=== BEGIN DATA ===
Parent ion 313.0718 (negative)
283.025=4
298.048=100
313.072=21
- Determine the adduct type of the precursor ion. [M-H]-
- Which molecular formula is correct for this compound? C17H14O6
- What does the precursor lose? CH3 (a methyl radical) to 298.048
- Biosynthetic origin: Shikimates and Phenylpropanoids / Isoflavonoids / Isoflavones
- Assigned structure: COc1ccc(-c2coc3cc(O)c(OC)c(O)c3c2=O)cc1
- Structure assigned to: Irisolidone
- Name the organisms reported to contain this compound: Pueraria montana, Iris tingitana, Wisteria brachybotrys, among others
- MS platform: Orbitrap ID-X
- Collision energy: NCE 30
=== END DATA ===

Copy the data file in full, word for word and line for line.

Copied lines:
Parent ion 313.0718 (negative)
283.025=4
298.048=100
313.072=21
- Determine the adduct type of the precursor ion. [M-H]-
- Which molecular formula is correct for this compound? C17H14O6
- What does the precursor lose? CH3 (a methyl radical) to 298.048
- Biosynthetic origin: Shikimates and Phenylpropanoids / Isoflavonoids / Isoflavones
- Assigned structure: COc1ccc(-c2coc3cc(O)c(OC)c(O)c3c2=O)cc1
- Structure assigned to: Irisolidone
- Name the organisms reported to contain this compound: Pueraria montana, Iris tingitana, Wisteria brachybotrys, among others
- MS platform: Orbitrap ID-X
- Collision energy: NCE 30